Lincoln University president resigns post

Robert Jennings

The Lincoln University President Robert Jennings announced his resignation Monday, days after the university’s board of trustees ordered an internal review of remarks he made at an all-women’s convocation in September.

Valerie Harrison has been named acting president for the historically Black university, said Kimberly Lloyd, chair of the university’s board of trustees. It is located 45 minutes southwest of Philadelphia, in rural southern Chester County.

Harrison’s experience in higher education spans more than 15 years, including vice president for legal affairs and general counsel at Arcadia University, recognized for its leadership in international education. She has a master’s degree in liberal arts from Temple University and is completing course work for a Ph.D. there, as well. She has also advised Temple University on legal matters since earning her law degree from the Villanova University School of Law.

A search for a permanent successor is now under way, officials said.

During Jennings’ tenure, The Lincoln University launched its first fund-raising campaign for undergraduate scholarship funding amid shrinking enrollment at historically Black colleges and universities (HBCU), as some grant programs and other forms of financial aid continues to decline. He served as an evaluator for the U.S. Department of Education and chair of the NAACP Education Legal Advisory Board.

Earlier this month, the board of trustees ordered a review of remarks Jennings made two months ago after meeting in executive session.

He received backlash last spring when he broke an established tradition by scheduling commencement exercises on the weekday. When interviewed about the new policy, Jennings told the Tribune the decision brought thousands of dollars in savings by avoiding weekend overtime rates. The university avoids the increased cost of paying the shift differential to union employees who work weekend hours, and hiring cleanup crews to set up and remove chairs, he said

Robert Archie Jr., a member of the board of trustees, has expressed support for Jennings in the face of grumblings, describing them as a small number of alumni who wanted to see the commencement tradition continued.

“It’s a very small core of alumni,” Archie told the Tribune in a recent phone interview. “Those are people who don’t get the message that this is a business, and it has to be run as a business.”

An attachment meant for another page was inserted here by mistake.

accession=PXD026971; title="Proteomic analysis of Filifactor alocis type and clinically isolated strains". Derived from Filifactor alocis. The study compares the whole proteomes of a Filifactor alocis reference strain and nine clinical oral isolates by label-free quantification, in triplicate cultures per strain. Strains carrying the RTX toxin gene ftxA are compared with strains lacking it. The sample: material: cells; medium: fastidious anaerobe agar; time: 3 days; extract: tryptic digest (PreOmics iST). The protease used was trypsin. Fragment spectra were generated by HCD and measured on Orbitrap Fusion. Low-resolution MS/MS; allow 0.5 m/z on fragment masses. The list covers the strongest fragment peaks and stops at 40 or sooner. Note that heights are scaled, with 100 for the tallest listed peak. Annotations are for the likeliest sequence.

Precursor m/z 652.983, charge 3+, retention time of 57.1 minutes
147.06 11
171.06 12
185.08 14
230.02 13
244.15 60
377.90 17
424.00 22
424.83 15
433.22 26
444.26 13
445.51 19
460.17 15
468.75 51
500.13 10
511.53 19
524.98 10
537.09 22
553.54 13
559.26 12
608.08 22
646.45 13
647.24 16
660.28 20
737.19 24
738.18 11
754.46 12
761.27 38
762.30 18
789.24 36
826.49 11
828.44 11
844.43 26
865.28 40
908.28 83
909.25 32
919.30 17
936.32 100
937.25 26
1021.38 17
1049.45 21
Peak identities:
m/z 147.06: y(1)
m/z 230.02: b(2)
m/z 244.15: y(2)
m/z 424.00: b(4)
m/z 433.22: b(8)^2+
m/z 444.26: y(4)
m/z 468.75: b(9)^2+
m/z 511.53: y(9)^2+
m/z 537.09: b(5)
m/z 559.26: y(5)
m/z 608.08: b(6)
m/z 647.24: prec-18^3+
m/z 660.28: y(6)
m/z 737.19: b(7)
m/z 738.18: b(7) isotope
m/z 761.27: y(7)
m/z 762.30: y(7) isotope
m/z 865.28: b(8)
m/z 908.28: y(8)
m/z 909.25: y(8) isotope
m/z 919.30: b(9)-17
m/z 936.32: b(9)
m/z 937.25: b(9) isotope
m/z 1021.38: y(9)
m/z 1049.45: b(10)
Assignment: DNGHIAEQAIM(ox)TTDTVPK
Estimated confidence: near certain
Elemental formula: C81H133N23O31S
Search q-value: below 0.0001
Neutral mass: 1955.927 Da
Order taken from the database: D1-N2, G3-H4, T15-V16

As the country’s first degree-granting HBCU, The Lincoln has educated graduates who have achieved prominence, from the first Supreme Court Justice Thurgood Marshall and poet Langston Hughes to the first presidents of Ghana and Nigeria, and Lillian Fishburne, the first Black woman promoted to rear admiral in the U.S. Navy.

In announcing the resignation, Lloyd asked for support from the university community as The Lincoln’s leadership continues its work on the shared mission of educating future leaders.

“The future is bright,” Lloyd said in the closing paragraph of her letter.

(1) comment

The-right-thing

Whether it was a forced resignation or not, Robert Jennings did the right thing by resigning. As a shy freshman in college, I myself was almost a victim of college rape. Had it not been for the roommate coming back to the dorm unexpectedly and sensing the tension, my fear and me crying I would had been one of those 'irresponsible' victims crying rape statistics. The roommate insisted to 'James' to allow me to leave AND he then took it upon himself to walking me back safely to my dorm..Yes I went to the 'James' room willingly to LOOK AT A MOVIE, ..Yes I wore shorts, it was the end of summer and 90plus degrees, yes I was attracted to 'James' even flattered that he an upper-classman had notices me..and yes I kissed him back..but I DID NOT want to have a sexual relationship with him..I applaud the parents of the roommate who listen to me crying and blaming myself as we walked back to my room. He would not allow me to own that blame and placed it where it belonged, on 'James'. But he did warn me to be careful and not so easily trusting.... When I listen to the clippings of Robert Jennings speech, my stomach cringed and I wanted to cry for those female students who weren't as lucky as myself... Like many men and some women, if the victim is not beaten by some stranger on the street, then they believe that more than likely it wasn't rape and that the so-called victim is either lying for revengeful reasons or she did something to lead the assaulter on. For the sake of college rape victims, Universities cannot tolerate a President who doesn't fully and GENUINELY grasp that untruth.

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